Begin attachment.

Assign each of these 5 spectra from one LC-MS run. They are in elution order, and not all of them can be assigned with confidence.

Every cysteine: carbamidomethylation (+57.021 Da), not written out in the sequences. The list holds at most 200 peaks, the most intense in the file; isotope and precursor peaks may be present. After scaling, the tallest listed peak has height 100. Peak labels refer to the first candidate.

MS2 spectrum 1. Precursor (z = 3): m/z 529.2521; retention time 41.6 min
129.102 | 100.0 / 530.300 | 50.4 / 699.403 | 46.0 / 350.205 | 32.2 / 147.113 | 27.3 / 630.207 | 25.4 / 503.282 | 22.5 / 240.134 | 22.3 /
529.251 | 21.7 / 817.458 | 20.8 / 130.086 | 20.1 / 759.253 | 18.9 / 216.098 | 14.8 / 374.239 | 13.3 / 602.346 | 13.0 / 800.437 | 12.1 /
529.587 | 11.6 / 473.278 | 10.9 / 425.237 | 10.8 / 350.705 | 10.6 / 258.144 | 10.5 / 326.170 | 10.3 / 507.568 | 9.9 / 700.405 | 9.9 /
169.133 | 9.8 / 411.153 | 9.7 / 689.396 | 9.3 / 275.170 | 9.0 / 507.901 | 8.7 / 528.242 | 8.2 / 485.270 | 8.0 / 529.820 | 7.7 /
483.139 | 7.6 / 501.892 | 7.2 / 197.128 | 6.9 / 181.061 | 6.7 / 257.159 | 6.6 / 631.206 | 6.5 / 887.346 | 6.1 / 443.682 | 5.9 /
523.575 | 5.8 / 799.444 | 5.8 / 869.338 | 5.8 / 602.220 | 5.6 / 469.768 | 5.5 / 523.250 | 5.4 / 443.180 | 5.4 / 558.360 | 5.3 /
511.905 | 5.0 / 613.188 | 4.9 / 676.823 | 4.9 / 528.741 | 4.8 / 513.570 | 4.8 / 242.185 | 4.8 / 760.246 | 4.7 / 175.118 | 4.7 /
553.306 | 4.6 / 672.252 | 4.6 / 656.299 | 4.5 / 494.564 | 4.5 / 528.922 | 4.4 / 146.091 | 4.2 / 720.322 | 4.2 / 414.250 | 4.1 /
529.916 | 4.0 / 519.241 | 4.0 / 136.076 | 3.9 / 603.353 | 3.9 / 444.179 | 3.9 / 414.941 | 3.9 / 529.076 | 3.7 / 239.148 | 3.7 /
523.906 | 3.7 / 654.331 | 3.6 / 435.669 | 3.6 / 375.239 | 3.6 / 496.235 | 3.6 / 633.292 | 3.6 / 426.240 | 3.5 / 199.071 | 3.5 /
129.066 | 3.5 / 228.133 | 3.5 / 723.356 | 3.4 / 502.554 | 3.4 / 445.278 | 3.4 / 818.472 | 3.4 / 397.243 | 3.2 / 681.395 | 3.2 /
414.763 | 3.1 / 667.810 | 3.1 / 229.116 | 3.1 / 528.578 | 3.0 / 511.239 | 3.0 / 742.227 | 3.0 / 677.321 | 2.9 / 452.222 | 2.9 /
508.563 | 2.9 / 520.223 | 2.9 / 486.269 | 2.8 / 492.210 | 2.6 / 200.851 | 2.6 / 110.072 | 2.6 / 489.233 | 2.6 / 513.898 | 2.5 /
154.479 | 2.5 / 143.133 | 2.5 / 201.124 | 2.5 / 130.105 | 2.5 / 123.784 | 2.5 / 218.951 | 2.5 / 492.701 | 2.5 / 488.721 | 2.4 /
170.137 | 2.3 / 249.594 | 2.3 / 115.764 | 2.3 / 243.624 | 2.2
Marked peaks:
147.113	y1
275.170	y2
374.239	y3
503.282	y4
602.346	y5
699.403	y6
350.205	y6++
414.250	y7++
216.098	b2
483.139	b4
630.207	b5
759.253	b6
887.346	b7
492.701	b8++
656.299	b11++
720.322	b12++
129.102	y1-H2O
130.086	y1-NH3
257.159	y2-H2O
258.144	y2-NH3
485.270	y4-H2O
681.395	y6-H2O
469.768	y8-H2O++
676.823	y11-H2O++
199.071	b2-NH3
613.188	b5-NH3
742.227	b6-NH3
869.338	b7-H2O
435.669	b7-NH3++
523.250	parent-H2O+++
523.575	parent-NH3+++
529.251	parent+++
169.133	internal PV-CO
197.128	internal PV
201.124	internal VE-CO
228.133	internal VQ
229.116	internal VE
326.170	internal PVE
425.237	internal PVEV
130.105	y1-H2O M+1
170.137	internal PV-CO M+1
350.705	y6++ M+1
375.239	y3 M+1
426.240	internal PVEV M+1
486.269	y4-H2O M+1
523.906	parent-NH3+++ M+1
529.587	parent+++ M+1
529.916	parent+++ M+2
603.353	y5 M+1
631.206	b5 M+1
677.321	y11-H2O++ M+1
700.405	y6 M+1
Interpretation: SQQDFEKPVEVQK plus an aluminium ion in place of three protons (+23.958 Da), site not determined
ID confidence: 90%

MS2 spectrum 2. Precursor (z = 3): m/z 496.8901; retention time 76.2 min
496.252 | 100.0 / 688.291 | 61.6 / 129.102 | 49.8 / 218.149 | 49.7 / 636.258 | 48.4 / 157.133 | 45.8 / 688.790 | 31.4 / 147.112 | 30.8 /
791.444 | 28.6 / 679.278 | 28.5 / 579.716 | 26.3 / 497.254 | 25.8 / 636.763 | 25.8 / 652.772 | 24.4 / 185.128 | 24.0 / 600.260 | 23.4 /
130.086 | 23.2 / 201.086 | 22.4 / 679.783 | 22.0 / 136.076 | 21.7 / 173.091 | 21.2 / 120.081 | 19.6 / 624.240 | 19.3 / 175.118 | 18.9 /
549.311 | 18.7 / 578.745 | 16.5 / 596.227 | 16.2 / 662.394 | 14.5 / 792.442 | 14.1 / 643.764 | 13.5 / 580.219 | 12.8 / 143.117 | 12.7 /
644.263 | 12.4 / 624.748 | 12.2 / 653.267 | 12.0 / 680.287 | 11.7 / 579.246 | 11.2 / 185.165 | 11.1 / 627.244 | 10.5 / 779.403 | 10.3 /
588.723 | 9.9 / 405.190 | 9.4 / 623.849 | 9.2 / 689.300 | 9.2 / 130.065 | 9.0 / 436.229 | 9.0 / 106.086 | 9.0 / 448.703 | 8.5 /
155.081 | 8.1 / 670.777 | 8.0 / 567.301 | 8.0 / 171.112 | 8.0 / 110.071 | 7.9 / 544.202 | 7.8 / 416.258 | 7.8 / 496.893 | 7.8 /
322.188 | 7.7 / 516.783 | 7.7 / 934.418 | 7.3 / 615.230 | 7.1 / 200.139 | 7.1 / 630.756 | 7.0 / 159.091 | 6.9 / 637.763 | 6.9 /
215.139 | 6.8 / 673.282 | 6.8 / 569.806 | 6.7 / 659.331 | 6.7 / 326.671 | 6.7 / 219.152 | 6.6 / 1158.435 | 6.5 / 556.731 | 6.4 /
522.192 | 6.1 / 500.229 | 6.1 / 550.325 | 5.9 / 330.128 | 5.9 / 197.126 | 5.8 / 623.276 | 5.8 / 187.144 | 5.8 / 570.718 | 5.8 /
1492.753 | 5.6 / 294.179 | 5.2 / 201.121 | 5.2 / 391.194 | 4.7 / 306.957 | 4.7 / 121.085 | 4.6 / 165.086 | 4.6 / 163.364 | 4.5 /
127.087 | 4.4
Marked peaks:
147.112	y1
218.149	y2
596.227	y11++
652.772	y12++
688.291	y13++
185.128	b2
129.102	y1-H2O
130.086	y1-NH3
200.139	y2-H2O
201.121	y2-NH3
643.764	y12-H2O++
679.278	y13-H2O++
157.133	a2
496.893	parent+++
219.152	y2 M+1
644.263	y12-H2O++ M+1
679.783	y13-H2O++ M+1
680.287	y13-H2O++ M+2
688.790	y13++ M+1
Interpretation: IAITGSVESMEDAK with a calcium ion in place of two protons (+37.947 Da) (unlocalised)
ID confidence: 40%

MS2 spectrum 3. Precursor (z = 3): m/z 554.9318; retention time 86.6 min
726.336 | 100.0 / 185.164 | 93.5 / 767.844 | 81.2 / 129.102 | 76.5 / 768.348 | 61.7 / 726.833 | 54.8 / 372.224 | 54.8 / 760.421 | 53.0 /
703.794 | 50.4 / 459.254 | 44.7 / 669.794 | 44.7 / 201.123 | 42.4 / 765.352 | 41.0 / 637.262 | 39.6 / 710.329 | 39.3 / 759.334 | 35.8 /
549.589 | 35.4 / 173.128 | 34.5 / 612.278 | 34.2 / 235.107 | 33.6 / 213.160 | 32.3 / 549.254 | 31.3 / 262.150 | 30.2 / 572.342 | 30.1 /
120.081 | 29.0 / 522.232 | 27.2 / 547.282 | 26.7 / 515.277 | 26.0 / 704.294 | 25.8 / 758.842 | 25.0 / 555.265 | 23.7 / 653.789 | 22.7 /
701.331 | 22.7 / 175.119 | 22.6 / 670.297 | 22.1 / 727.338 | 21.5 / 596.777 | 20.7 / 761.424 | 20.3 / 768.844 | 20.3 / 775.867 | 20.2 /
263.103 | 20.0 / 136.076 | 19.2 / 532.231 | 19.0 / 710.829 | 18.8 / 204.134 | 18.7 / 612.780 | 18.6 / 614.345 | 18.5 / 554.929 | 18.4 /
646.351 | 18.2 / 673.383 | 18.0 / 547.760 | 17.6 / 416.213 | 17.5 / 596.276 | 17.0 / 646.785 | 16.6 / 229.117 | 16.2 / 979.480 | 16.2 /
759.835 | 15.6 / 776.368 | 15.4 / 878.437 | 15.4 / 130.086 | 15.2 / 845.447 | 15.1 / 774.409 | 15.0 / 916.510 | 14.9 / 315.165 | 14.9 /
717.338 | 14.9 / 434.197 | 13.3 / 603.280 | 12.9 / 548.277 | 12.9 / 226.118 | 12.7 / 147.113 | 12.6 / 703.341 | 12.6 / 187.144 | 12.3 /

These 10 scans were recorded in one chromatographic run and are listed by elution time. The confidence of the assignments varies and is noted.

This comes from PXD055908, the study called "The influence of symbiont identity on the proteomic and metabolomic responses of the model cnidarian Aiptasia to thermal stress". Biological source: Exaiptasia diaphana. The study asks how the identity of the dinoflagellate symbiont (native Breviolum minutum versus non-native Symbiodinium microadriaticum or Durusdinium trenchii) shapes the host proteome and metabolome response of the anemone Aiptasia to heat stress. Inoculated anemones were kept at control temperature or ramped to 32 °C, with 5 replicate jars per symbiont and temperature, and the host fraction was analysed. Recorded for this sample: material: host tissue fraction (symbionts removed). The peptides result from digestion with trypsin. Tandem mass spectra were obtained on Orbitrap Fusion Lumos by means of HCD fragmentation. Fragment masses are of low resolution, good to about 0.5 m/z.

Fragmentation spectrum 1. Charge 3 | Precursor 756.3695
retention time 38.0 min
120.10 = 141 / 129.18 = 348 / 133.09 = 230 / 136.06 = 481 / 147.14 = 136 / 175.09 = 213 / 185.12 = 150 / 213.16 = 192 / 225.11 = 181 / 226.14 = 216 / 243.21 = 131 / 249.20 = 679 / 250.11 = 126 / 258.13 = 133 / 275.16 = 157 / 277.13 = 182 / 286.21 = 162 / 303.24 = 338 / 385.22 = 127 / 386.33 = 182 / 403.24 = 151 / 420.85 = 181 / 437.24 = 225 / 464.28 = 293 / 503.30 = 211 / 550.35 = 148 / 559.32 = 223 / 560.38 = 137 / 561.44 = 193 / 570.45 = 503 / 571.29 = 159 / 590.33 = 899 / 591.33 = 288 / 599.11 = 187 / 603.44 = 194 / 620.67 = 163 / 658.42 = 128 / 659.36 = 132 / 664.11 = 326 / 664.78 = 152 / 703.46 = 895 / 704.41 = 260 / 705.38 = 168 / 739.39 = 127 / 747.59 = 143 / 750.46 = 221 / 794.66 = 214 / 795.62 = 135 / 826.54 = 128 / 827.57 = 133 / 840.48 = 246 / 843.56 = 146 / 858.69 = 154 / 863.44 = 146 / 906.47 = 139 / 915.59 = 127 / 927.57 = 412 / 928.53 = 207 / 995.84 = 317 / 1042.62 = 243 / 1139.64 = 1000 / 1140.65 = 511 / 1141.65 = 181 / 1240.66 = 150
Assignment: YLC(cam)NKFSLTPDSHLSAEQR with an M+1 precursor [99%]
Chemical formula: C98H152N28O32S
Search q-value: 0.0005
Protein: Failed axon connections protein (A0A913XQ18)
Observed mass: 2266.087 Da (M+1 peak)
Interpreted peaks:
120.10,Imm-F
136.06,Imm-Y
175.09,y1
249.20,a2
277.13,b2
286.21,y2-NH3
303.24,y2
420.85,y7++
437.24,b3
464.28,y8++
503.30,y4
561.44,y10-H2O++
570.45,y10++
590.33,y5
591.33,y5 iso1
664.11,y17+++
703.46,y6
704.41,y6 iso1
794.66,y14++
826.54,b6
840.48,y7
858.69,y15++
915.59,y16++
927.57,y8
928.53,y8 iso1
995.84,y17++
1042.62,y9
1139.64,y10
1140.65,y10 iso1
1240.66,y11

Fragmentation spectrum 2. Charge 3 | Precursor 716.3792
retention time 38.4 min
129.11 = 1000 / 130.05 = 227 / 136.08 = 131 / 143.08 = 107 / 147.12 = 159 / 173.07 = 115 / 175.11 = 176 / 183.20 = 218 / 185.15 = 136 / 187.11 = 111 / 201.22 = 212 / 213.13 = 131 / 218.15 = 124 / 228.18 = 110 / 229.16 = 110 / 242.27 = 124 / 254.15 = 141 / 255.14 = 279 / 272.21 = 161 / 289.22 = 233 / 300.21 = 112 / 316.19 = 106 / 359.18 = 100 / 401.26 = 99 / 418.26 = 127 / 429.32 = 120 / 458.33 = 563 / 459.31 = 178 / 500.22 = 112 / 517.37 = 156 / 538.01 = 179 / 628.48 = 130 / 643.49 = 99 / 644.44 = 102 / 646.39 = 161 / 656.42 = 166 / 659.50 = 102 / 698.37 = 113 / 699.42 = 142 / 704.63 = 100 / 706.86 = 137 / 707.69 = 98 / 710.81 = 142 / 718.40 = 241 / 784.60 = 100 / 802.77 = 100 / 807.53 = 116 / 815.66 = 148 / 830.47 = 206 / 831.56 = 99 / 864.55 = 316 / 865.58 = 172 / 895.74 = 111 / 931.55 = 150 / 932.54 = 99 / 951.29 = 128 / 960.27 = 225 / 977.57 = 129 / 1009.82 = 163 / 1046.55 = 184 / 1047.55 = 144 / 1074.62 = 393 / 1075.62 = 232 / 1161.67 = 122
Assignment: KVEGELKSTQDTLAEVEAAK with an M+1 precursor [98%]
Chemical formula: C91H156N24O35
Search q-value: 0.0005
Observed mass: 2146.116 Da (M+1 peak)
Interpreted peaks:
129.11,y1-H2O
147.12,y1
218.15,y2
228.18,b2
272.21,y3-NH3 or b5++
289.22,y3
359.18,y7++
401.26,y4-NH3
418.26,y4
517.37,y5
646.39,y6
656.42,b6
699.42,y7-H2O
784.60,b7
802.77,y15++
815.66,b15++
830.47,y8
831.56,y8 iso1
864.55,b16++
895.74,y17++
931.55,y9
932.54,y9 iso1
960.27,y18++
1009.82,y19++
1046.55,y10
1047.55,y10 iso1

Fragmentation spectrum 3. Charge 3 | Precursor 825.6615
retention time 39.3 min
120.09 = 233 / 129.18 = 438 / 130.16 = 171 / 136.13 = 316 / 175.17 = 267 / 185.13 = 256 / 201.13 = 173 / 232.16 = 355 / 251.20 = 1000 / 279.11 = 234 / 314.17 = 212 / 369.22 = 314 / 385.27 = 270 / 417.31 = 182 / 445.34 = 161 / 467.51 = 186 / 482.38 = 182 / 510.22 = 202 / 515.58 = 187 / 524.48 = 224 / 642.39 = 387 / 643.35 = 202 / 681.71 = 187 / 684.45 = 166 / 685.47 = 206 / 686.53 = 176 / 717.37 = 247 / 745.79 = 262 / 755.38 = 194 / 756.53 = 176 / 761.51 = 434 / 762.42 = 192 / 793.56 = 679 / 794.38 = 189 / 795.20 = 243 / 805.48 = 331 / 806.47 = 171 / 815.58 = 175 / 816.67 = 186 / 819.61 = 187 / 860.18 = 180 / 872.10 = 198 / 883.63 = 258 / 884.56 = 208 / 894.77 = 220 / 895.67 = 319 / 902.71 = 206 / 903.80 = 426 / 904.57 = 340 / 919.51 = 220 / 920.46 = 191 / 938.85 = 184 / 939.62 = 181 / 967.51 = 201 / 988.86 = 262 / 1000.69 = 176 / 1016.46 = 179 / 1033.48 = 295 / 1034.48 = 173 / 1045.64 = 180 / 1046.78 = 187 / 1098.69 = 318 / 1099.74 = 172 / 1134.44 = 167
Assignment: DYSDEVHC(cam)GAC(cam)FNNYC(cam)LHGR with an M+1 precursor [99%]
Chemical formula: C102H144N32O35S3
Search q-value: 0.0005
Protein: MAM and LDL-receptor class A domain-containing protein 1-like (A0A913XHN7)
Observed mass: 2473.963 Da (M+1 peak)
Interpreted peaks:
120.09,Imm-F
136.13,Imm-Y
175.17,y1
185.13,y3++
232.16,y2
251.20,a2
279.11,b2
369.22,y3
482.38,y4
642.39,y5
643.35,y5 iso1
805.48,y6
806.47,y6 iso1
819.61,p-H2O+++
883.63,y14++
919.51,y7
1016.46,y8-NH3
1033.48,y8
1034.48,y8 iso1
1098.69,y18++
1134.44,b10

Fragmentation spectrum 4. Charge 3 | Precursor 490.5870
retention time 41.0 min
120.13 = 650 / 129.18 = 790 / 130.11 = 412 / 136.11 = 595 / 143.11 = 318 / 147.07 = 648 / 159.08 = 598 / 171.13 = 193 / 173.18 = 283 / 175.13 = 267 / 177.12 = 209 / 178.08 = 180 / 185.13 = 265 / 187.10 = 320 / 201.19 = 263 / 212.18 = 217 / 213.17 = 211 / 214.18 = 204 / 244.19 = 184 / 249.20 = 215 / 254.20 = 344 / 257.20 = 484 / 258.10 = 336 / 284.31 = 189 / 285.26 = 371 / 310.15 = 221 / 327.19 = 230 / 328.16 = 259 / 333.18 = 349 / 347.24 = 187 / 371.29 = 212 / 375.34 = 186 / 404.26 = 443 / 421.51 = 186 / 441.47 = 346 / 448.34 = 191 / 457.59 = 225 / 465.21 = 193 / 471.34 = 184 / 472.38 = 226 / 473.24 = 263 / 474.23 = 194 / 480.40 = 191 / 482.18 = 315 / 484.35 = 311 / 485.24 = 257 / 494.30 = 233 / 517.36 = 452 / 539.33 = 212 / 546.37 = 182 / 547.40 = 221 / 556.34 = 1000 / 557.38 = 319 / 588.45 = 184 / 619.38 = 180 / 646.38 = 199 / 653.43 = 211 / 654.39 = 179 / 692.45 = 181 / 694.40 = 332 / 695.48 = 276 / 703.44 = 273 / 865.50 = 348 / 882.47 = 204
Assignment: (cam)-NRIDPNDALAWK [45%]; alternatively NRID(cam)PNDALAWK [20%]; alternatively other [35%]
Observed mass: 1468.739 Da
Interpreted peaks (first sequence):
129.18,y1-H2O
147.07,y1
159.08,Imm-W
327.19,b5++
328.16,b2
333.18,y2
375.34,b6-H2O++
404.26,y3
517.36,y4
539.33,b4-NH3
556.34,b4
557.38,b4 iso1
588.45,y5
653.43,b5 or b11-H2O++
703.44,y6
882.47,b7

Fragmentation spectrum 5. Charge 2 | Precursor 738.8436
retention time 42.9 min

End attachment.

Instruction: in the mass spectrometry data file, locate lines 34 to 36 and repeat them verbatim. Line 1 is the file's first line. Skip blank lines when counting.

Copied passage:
656.299	b11++
720.322	b12++
129.102	y1-H2O